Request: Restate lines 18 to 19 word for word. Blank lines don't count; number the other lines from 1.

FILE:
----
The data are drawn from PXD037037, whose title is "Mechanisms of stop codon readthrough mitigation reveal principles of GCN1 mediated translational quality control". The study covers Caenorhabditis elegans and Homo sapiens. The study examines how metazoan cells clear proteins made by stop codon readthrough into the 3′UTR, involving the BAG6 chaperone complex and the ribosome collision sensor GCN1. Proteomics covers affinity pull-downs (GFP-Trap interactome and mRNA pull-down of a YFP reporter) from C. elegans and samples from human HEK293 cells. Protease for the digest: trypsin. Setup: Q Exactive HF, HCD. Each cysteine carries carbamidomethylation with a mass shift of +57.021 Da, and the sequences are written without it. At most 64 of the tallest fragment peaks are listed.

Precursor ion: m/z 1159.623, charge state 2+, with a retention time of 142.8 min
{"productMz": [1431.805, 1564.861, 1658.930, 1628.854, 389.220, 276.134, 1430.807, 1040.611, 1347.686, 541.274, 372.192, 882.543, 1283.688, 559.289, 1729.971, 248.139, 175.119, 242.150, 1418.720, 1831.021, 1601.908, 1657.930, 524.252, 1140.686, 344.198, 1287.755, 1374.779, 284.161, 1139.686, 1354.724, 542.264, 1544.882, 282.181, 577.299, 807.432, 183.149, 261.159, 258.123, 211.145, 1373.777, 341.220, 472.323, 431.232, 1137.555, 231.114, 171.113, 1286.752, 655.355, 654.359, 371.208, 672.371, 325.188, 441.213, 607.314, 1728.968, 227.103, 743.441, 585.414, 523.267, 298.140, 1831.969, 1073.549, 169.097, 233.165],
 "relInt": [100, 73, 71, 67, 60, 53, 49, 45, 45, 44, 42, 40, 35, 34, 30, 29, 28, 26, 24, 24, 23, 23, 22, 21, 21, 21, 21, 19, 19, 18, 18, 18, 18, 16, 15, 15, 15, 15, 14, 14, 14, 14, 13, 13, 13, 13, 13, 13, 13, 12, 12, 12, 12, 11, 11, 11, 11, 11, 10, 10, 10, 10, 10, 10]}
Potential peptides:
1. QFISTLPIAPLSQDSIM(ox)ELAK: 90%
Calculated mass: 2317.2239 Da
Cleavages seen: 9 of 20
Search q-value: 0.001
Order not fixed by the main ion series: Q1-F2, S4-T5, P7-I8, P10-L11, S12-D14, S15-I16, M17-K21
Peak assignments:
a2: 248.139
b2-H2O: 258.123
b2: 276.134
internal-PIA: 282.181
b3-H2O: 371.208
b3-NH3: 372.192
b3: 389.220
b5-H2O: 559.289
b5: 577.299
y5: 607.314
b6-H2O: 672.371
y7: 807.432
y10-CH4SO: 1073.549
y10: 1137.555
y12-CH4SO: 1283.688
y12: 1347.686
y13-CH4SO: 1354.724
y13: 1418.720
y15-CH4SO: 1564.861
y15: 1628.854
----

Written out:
b3: 389.220
b5-H2O: 559.289